Unlike news stories which are dictated by strict style guidelines and time and space considerations a feature article is more flexibile. Having an increased number of options makes a draft plan essential to the creative process. Features may inform, entertain, persuade or amuse. A feature article goes beyond the factual brief of news and broadens the scope of the subject – features “offer an opportunity to tell the story behind the story.” This places responsibility on the writer to determine what the “story behind the story” is, why it’s worth telling and how best to tell it. Approaching the topic of the effect of new communications technologies on youth culture in the United Kingdom there are numerous possible angles. The first job of the writer is to decide which one to choose and where to pitch the idea.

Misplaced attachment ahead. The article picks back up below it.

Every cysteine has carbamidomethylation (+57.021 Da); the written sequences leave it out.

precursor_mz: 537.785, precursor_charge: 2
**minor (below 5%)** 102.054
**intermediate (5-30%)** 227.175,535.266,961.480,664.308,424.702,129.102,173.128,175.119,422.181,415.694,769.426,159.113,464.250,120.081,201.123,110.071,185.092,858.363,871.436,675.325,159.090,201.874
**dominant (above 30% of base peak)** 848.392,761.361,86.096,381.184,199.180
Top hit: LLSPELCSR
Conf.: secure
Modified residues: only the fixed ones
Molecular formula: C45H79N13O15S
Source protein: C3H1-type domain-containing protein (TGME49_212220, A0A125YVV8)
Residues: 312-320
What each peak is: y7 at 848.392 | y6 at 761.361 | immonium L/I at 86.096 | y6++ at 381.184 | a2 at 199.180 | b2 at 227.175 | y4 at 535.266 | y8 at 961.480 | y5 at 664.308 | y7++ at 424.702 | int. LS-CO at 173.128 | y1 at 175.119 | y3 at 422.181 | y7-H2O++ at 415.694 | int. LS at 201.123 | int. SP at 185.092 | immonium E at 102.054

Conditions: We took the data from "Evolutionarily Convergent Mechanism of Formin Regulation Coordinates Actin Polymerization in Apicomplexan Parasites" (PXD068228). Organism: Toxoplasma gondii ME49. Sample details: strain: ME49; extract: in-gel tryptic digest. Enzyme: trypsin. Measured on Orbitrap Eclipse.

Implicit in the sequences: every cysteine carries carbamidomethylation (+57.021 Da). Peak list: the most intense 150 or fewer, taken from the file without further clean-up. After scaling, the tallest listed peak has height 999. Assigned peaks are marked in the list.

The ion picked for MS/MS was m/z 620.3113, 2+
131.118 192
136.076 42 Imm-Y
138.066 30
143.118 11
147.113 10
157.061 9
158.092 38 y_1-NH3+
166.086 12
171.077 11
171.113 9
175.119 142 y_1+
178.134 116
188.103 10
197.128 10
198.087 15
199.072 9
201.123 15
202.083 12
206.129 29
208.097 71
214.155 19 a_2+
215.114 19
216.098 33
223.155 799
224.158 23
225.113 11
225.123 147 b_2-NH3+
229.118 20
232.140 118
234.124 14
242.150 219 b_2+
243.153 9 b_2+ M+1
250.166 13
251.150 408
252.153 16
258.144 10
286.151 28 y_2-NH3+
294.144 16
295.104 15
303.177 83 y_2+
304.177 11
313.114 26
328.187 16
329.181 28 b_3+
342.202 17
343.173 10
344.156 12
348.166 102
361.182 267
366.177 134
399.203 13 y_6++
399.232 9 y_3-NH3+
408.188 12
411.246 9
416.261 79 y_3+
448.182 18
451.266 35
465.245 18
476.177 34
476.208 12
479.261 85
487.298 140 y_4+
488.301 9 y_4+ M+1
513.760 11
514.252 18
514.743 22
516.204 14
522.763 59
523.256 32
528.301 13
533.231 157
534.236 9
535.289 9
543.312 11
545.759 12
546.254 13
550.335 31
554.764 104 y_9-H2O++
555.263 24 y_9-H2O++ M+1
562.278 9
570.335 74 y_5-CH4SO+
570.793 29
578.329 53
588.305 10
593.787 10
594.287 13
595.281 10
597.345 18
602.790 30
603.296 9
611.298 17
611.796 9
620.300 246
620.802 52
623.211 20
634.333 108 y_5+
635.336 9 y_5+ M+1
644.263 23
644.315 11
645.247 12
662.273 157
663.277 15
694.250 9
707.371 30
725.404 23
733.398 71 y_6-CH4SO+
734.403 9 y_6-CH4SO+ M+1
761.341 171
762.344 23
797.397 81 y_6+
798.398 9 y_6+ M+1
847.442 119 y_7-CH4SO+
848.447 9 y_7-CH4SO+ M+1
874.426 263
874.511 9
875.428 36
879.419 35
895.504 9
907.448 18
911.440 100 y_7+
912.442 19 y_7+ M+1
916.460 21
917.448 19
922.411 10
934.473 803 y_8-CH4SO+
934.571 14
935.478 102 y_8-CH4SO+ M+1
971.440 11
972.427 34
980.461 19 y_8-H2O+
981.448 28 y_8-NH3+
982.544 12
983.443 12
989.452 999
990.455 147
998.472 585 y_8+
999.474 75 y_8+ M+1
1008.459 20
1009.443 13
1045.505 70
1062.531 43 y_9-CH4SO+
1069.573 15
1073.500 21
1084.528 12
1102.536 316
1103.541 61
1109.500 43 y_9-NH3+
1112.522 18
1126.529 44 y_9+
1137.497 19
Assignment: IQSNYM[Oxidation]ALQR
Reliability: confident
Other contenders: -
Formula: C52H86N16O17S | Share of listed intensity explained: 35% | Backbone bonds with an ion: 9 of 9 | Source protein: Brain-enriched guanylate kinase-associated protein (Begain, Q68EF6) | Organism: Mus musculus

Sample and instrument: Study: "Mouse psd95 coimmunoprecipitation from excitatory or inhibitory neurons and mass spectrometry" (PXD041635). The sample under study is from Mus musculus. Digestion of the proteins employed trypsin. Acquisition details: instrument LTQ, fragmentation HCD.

A feature’s tone and content can vary widely depending on the target market. For example, an analysis of new communications technologies for a mobile phone trade magazine would be very different from one written for a pop culture magazine. For the purpose of this plan the target is a broadsheet newspaper, so the article will be addressed to a general audience who know some information about youth culture and technology, but who may not have considered the impact of one on the other. The first question to ask, and answer, is why will they care? The theme of this feature takes a cultural analysis perspective. In social discourse “language is linked with practice, truth is constructed, and power exercised,” The importance of new communications technologies on youth culture is that the truths they construct and the power they exercise will become a part of the cultural landscape as they grow up.
A focused target and robust theme are the essential building blocks of a feature. Next comes research. In this case, define the subject (does “youth” mean 14-18 years old? 16-20?) and then focus on getting the raw data: information on the types of new technology,...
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